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* [PATCH net-next v9 00/19] WireGuard: Secure Network Tunnel
@ 2019-03-22  7:11 Jason A. Donenfeld
  2019-03-22  7:11 ` [PATCH net-next v9 01/19] asm: simd context helper API Jason A. Donenfeld
                   ` (19 more replies)
  0 siblings, 20 replies; 32+ messages in thread
From: Jason A. Donenfeld @ 2019-03-22  7:11 UTC (permalink / raw)
  To: linux-crypto, linux-kernel, netdev
  Cc: Jason A. Donenfeld, Linus Torvalds, David S. Miller,
	Greg Kroah-Hartman, Eric Biggers, Ard Biesheuvel, Samuel Neves,
	Herbert Xu

Changes v8->v9, along with who suggested it.
--------------------------------------------
- [EVERYBODY] Zinc no longer ships generated assembly code. Rather, we now
  bundle in the original perlasm generator for it. This is ongoing joint work
  with Andy Polyakov upstream, so that the same .pl files can live in our tree
  as well as in the CRYPTOGAMS tree. I personally find that the code required
  to share this in both repositories to be a tiny bit ugly. I think there would
  be some degree of an advantage to removing that and making the .pl
  kernel-only, and then carefully tracking Andy's changes (as we already
  do). Previous opinions on the list, though, were that there's also
  significant advantage to being able to share the exact same code in both.
  And I think there's a decent amount of wisdom in that too. Since that
  appeared to be the prevailing view, and since it also has good reasons
  arguments, we'll go with that for now.
  
  Meanwhile, Andy is recently back from some time away, and so we'll be
  improving these even further in the months to come. Already there are a few
  things ready that haven't been integrated here just yet.

- [Eric Biggers] In Zinc introductory commit, add more details on what Zinc is
  for and what the inclusion criteria are, as well as some notes on API.
- Clarify the peer removal logic and make lifetimes more precise.
- [Jann Horn] Use READ_ONCE for is_valid and is_dead.
- [Jann Horn] No need to use atomic when the recounter is mutex protected.
- [Andrew Lunn] Fix up macros and annotations in allowedips.
- [Andrew Lunn] Increment drop counter when staged packets are dropped.
- Use static constants instead of enums for 64-bit values in selftest.
- Mark large constants as ULL in poly1305-donna64.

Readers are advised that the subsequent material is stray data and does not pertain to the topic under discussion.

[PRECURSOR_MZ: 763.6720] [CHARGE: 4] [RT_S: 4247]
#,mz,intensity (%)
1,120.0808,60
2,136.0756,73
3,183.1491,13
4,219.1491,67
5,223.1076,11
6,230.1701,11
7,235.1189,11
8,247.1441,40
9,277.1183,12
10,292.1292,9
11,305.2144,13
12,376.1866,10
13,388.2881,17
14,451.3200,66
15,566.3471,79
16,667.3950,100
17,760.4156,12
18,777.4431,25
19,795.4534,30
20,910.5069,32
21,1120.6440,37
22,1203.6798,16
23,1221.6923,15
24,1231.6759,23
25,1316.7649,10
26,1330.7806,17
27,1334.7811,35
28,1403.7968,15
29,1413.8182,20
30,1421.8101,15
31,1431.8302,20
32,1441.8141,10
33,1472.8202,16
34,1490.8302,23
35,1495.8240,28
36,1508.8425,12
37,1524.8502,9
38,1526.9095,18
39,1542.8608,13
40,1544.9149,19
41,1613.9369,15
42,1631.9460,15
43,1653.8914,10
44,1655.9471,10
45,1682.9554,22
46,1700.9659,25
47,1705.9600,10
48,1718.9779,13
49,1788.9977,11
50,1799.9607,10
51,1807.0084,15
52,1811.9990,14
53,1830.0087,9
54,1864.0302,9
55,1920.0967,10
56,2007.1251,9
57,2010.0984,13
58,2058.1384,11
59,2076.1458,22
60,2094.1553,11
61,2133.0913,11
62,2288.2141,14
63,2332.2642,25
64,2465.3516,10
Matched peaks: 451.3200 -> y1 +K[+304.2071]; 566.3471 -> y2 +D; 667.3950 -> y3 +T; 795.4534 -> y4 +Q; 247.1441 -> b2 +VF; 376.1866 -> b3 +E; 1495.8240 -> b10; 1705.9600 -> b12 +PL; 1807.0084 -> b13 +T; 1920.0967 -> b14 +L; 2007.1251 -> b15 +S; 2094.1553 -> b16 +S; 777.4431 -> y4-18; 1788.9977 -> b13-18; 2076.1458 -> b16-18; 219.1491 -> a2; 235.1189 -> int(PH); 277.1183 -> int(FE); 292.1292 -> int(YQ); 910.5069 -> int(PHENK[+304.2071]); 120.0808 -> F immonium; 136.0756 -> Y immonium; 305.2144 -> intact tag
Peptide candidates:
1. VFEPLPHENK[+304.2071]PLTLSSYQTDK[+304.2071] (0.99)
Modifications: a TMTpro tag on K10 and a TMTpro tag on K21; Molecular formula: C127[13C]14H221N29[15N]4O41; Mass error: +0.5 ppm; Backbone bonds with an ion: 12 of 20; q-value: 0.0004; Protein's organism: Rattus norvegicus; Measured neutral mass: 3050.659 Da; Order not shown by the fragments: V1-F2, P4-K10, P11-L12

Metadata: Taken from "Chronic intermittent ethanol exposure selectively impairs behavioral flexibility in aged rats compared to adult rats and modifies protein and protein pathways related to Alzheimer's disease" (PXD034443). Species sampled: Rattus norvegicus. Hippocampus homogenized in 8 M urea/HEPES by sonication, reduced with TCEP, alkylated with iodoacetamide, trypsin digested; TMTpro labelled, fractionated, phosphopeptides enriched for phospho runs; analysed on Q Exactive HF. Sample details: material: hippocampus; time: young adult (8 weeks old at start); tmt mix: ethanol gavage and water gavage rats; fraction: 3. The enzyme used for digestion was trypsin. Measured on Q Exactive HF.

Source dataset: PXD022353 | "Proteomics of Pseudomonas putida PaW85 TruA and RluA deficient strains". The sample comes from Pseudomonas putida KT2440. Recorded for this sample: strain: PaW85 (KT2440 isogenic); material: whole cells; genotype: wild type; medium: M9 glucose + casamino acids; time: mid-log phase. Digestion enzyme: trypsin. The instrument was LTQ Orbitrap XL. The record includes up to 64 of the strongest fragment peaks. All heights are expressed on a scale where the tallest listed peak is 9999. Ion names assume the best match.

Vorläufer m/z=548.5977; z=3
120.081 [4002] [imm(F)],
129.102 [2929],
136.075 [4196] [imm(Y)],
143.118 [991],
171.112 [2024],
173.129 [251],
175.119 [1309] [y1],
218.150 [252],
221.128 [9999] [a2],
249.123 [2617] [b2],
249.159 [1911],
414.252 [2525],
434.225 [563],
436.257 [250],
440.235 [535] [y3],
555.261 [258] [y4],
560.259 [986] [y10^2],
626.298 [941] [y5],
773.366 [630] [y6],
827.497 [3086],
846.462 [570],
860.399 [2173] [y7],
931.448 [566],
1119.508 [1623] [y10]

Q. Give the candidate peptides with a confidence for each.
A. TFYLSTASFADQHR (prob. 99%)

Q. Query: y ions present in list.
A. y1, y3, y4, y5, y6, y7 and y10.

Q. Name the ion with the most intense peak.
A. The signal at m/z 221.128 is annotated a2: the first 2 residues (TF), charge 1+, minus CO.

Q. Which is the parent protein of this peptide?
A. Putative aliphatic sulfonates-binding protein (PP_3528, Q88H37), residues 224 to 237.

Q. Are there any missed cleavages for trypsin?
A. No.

- Fix sparse warnings in allowedips debugging code.
- Do not use wg_peer_get_maybe_zero in timer callbacks, since we now can
  carefully control the lifetime of these functions and ensure they never
  execute after dropping the last reference.
- Cleanup hashing in ratelimiter.
- Do not guard timer removals, since del_timer is always okay.
- [Theodore Ts'o, Andrew Lunn, Sultan Alsawaf] We now check for PM_AUTOSLEEP,
  which makes the clear-on-suspend decision a bit more general.
- Set csum_level to ~0, since the poly1305 authenticator certainly means
  that no data was modified in transit.
- [Andrejs Hanins] Use CHECKSUM_PARTIAL check for skb_checksum_help instead
  of skb_checksum_setup check.
- [Ard Biesheuvel] Enable the selftests by default, and leave it to
  small-system builders to disable this.
- [Sultan Alsawaf] We no longer allocate large hashtables as part of the
  net_device structure.
- Iteration of allowed IPs per peer now uses a normal boring fast linked
  list instead of needing to traverse a giant tree. This makes retrieving
  peer properties over netlink several orders of magnitude faster.
- The removal of all peers now includes two iterations through the peer
  list with a single synchronize_rcu_bh() in between iterations, as opposed
  to having one iteration, but a synchronize_rcu_bh() for every single peer.
- [Arnd Bergmann] 64-bit timestamps.
- The test suite now checks the validity of timestamps and checks that private
  keys are being properly clamped.
- Numerous API changes made in-tree since v8, such as shedding _bh() on a few
  functions and networking API changes and such.

- Following the Adiantum merge, the two commits that port the old crypto API
  over to use Zinc have been removed from this series. We can certainly add
  them back in at some point, but I thought it'd be favorable to at least
  begin to receive some sign-offs on the Zinc-specific commits, now that
  (hopefully all of) the previous feedback has been taken care of. The two
  commits porting it over are fairly standalone as well, so that shouldn't
  impact the ability to review this. For now those are living in the
  jd/with-cryptoapi-port branch of kernel.org's zx2c4/linux.git tree. This